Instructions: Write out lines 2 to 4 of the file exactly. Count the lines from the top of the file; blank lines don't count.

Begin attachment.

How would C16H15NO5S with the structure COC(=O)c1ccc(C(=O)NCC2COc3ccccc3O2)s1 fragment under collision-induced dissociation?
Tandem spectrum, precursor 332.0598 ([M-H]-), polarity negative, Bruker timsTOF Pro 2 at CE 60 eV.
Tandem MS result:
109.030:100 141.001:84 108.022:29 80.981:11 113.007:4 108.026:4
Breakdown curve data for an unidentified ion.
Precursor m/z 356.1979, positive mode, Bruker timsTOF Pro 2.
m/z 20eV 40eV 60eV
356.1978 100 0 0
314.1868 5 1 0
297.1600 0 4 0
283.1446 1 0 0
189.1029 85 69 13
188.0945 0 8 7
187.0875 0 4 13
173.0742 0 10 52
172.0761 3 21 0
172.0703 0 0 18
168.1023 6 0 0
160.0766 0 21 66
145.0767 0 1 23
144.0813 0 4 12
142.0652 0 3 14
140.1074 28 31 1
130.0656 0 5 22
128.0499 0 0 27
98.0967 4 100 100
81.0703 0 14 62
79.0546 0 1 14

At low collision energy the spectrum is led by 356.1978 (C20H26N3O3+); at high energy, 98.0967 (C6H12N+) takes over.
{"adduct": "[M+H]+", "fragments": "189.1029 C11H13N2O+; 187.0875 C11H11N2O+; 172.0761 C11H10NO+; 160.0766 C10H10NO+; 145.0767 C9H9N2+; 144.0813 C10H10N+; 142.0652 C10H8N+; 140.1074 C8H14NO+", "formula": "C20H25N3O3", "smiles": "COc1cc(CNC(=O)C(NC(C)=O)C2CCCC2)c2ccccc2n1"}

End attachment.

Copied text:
Tandem spectrum, precursor 332.0598 ([M-H]-), polarity negative, Bruker timsTOF Pro 2 at CE 60 eV.
Tandem MS result:
109.030:100 141.001:84 108.022:29 80.981:11 113.007:4 108.026:4